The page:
G7 ministers’ meeting: India asks rich nations to intensity emission cuts

New Delhi: India is home to 17 per cent of global population but accounts for only 4% of global carbon emissions while developed nations with the same population account for nearly 60% of carbon emissions

BY | Saturday, 15 April, 2023
Plenary Session at G7 Ministers' Meeting on Climate, Energy and Environment at Sapporo, Japan on 15 April 2023. (Credit: @byadavbjp/ Twitter)

Meeting the global target of achieving net zero emissions by 2050 will require developed nations to scale up their emission reduction efforts, India said at the G7 Ministers Meeting on Climate Energy and Environment in Japan’s Sapporo on Saturday.

This will create opportunities for developing nations like India to address the needs of its people, which will also build resilience against the adverse impacts of climate change, environmental degradation, and pollution, Union Environment Minister Bhupender Yadav said at the plenary session of the G7 minister’s meeting.

He also emphasised that developing countries require access to adequate means of implementation, finance, and technology to effectively combat climate change and address environmental challenges.

“The global goal of reaching net zero by 2050 needs enhanced emission descaling by developed nations. This will provide space for countries like India to achieve the development required for its people, which will provide necessary defence against the impacts of climate change, environmental degradation and pollution,” he said.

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Net zero means achieving a balance between the greenhouse gases put into the atmosphere and those taken out.

“IPCC AR 6 report re-emphasises that development is our first defence against climate change,” Yadav said.

“We do hope that developed countries will make good on their commitments on finance for combating climate change and provide for the same for dealing with the environmental degradation and biodiversity loss,” a statement quoting the minister said.

Yadav said while efforts have been made to establish policy frameworks to tackle climate change, it is now imperative for governments worldwide to engage individuals and promote greater public participation in the fight against climate change.

Prime Minister Narendra Modi had last year launched ‘Mission LiFE’ (lifestyle for environment) which calls for a global mass movement for inducing behavioural changes focused on “mindful and deliberate utilization” of resources.

The G-7 includes Canada, France, Germany, Italy, Japan, the United States and the United Kingdom.

During the G-7 summit in Germany last year, the participating countries established a shared objective of transitioning towards a predominantly decarbonized electricity supply by 2035.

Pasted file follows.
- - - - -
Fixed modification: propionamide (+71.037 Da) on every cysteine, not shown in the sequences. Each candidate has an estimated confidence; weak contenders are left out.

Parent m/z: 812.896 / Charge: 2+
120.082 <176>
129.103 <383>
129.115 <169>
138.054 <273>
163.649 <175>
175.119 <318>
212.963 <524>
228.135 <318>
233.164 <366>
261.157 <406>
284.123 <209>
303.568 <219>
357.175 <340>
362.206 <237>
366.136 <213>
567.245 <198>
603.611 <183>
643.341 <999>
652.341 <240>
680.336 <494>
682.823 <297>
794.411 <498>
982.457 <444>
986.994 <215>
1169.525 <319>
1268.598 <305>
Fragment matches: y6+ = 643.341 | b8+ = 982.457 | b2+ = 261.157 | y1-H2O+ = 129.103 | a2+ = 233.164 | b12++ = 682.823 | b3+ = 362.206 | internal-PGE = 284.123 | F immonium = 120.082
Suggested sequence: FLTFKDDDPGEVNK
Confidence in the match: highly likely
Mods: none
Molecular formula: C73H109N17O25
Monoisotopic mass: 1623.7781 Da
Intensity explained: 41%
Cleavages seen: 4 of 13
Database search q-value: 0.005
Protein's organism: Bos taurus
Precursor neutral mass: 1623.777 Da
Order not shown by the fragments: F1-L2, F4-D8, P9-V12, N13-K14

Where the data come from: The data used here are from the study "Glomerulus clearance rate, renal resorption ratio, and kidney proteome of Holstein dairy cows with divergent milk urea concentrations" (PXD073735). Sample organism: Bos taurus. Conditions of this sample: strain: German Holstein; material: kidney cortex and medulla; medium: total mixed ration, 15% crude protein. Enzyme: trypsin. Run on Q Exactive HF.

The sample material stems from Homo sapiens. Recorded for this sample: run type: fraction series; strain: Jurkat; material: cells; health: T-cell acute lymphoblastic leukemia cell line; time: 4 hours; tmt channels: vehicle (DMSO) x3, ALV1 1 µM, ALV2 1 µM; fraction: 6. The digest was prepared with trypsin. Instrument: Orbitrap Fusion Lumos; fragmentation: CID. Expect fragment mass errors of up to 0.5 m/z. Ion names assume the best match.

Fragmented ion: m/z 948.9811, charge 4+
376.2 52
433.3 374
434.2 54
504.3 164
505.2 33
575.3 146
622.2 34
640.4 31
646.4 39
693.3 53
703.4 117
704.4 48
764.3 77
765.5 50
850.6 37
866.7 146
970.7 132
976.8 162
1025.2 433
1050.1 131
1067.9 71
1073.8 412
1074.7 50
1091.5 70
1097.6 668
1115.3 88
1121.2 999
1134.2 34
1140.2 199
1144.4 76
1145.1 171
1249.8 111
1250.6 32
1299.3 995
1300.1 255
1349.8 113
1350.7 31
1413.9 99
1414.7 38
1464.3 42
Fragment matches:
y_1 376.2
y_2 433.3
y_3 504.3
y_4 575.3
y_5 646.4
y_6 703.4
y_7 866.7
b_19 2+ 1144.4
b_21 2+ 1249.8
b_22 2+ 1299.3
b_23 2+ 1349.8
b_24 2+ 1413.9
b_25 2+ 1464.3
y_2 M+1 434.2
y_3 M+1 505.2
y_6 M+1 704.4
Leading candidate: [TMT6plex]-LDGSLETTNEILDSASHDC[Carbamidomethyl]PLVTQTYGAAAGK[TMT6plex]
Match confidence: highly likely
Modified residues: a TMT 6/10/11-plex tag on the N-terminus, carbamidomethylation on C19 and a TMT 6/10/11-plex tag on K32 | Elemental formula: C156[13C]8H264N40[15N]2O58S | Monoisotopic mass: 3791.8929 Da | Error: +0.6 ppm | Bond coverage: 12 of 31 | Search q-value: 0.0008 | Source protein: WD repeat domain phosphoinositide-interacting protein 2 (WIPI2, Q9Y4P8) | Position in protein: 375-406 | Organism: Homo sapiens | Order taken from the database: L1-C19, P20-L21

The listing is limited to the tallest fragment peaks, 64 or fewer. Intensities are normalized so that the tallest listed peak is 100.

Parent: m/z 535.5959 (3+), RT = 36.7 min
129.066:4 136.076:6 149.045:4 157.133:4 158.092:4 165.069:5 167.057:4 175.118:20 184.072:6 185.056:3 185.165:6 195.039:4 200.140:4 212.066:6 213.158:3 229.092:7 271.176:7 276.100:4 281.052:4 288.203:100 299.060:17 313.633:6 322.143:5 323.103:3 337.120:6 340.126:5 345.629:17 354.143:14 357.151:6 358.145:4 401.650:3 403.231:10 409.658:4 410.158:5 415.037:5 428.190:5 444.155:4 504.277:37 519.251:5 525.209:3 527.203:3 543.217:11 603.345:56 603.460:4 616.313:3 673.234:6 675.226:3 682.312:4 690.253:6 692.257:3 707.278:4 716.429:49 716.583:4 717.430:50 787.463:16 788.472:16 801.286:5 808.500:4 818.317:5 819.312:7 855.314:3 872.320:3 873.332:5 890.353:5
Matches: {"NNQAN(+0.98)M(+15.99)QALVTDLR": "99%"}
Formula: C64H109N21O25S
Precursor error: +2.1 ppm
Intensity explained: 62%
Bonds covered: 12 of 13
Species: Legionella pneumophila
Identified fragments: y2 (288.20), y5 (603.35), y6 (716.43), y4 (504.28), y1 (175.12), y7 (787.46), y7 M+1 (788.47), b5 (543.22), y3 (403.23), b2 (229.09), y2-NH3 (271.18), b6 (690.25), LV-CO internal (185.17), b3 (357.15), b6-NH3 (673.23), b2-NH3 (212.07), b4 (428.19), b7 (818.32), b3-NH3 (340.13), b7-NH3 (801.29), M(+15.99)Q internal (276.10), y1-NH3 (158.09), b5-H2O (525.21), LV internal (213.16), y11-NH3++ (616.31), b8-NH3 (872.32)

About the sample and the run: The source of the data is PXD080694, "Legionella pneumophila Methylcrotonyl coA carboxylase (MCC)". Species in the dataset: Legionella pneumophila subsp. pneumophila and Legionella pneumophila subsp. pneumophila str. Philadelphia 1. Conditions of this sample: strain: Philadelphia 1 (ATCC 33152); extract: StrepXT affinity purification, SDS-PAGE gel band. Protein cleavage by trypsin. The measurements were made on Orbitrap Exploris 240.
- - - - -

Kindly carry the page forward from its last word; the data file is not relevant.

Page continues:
At an event in New Delhi last month, Yadav had said that India is free to use its resources to fulfil the energy needs of its people and countries historically responsible for climate change cannot ask it to stop its development.

India firmly believes that any action to combat climate change must be based on the principles of equity and Common but Differentiated Responsibilities and Respective Capabilities (CBDR-RC).

Equity essentially means that each country’s share of carbon dioxide emissions is equal to its share of the global population.

The CBDR-RC principle recognises that each country is responsible for addressing climate change but developed countries should bear primary responsibilities as they account for most of the historical and current greenhouse gas emissions.

According to the Union Environment Ministry, India is home to 17 per cent of the global population but accounts for only four per cent of global carbon emissions.

Developed nations with the same percentage of population account for nearly 60 per cent of carbon emissions.

The Earth’s global surface temperature has risen by around 1.15 degrees Celsius as compared to the pre-industrial (1850-1900) average and the CO2 spewed into the atmosphere since the start of the industrial revolution is closely tied to it.

Major damage had already been done before the 1990s when economies like India started to develop, reports suggest.

According to the “Global Carbon Budget Report – 2022”, more than half of the world’s CO2 emissions in 2021 were from three places — China (31 per cent), the US (14 per cent), and the European Union (eight per cent).

Ranking fourth, India accounted for seven per cent of global CO2 emissions.

However, at 2.4 tCO2e (tonne carbon dioxide equivalent), India’s per capita greenhouse gas emission is far below the global average of 6.3 tCO2e, according to a report released last year by the United Nations Environment Programme.

Per capita emission in the US (14 tCO2e) is far above the global average, followed by Russia (13 tCO2e), China (9.7 tCO2e), Brazil and Indonesia (about 7.5 tCO2e each), and the European Union (7.2 tCO2e).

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